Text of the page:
This post is a guest post by Michelle Brook and Tom Olijhoek from the Open Knowledge Foundation Open Access Working Group.

This week has been proclaimed Copyright week by the EFF (Electronic Frontier Foundation) and today, Wednesday Jan 15, is Open Access Day 2014.

It is almost exactly 1 year ago that Aaron Swartz ( died in the middle of his struggle for open knowledge and it would be a good thing to make this week and in particular Open Access Day, a recurring event in his honor.

The open access movement has gained momentum in the past year and too much has happened to list
every thing. Instead lets focus on a few key events and developments.

In 2013 the White House has issued a directive stating that all publicly funded research should be made
publicly available in repositories. The reaction of the scientific publishers has been to allow this, but
under the condition that there is an embargo time of 6 months or 1 year. Many have thought that
this would be a necessary transition measure, but recently they have been proven very wrong in this
assumption because a powerful lobby of publishers is now even demanding for embargo times of up to 3

In our opinion any embargo time for making publications open access is the wrong thing to do: it is
not in the interest of science, not in the interest of society, it seems designed only to protect the rights of the publishers in order to maintain their profits. Any paper, especially in the Science, Technology, Engineering and Maths disciplines, refers to work done at least 1-2 years previously. Combined with the inherent fast pace of science, any embargo period – especially prolonged embargo periods – will make sharing of the information less useful and less efficient by prolonging this time span further. Instead we should strive for Zero-embargo publication and push for SHORTER review and handling times, which can sometimes be as long as 6 months!

We should remember Open Access is not only about having information freely available to view. People
should also be able to reuse the information freely with no restrictions other than the requirement to
attribute. Instead of traditional copyright rules and property rights open access publishers increasingly
use a set of licenses developed by Creative Commons. These licenses provide a basic choice of rules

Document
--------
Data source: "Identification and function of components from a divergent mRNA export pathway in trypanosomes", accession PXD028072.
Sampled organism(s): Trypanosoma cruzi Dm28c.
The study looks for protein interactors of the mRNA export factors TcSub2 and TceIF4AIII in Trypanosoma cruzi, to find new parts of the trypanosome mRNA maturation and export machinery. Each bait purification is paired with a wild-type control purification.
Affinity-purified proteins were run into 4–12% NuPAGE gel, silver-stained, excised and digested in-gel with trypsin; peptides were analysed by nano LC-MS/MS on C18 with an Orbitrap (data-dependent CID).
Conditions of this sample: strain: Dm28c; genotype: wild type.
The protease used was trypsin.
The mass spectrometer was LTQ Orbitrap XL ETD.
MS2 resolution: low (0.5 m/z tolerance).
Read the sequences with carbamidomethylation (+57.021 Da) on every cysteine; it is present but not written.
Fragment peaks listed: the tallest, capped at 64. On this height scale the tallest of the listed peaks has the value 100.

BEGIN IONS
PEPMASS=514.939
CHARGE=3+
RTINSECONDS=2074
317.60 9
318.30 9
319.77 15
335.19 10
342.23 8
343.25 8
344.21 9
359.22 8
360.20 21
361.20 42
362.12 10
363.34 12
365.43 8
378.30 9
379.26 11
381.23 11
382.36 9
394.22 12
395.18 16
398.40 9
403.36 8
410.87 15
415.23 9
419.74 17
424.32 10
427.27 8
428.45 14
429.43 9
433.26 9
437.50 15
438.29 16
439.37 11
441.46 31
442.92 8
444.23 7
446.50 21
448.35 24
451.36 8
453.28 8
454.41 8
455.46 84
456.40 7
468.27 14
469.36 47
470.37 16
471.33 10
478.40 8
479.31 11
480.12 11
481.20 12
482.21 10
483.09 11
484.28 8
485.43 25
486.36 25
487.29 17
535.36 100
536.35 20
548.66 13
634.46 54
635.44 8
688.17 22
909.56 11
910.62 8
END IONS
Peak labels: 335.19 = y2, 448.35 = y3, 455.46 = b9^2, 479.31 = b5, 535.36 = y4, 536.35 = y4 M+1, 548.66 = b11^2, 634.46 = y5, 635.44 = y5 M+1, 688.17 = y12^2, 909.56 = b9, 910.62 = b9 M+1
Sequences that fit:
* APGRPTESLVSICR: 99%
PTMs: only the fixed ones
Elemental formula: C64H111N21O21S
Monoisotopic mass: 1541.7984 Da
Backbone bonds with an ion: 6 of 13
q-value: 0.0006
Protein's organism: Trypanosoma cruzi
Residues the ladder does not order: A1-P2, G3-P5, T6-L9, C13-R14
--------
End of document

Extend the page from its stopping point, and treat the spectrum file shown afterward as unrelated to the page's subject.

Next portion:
for the usage of the work, in combination with the stringent demand for attribution of the work to the
original author(s). In this way copyright remains (forever) with the author while allowing for unrestricted
(or in other cases somewhat restricted) use of the information.

The original copyright rules that evolved around 1700 (Statute of Anne) were developed to protect
the right of the owner of a work for a limited time (2x 14 years) in exchange for having the work in
the public domain after this time period. So in a sense these rules were aimed at allowing to share the
information. Because information did not travel that fast in those days, this ‘embargo period’ was then
considered enough. When through technical advancements information started to move more quickly
the copyright period was gradually extended to 70 years and more (Copyright, Designs and Patents
Act 1988
). However, in the process the copyright ownership had shifted from individual copyright to
corporate copyright owned by publishing businesses. The ultimate goal of the copyright laws no longer
reflected the ultimate goal of sharing information after a short period of time, but instead have a new
role of defending business interests for as long as possible.

Today, thanks to the invention of the Internet, we see the making of a sharing economy. Many sharing
communities exist already, but the community of sharing scientists is slow in coming. Although the
internet was developed by scientists to exchange information the public has been much more quick
in seeing and using the possibilities for sharing ideas, goods and information. Sharing of scientific
information is still in its infancy, not in the least because of the ongoing efforts of traditional publishers to shield information for as long as this is profitable, but open science communities have started to form all over the world. This can be seen by the rapid growth of the Open Knowledge Foundation, with over 40 local open knowledge communities worldwide, many more than only two years ago. And it is also
illustrated by the steady growth of older open access publishers like PLoS, BioMedCentral, as well as the
very successful introductions of new journals like eLife and PeerJ.

Political and scientific support is also growing. The next European research program Horizon2020 aims
at 100 % open access for all publicly funded research. And a scientific society like the Max Planck society
has just organized its tenth anniversary Berlin conference on open access in Berlin.

However not only political and scientific support is important. We want to have citizens, students,
entrepreneurs, and everyone else who needs (specific) information to push for global open access to all
academic literature. And we need your help to do this.

  • You can contact the Open Knowledge Foundation by registering on the website
  • You can subscribe to any of the mailing lists of the OKF for instance the open access list and take
    part in discussions
  • You can share your stories on difficulties or success with accessing information on the website
  • You can download the OpenAccessButton and start registering where you hit paywalls when
    trying to access information

Tom Olijhoek and Michelle Brooks from the
Open Access Working Group/ OKF

+ posts

Science and Open Access, Open Knowledge Foundation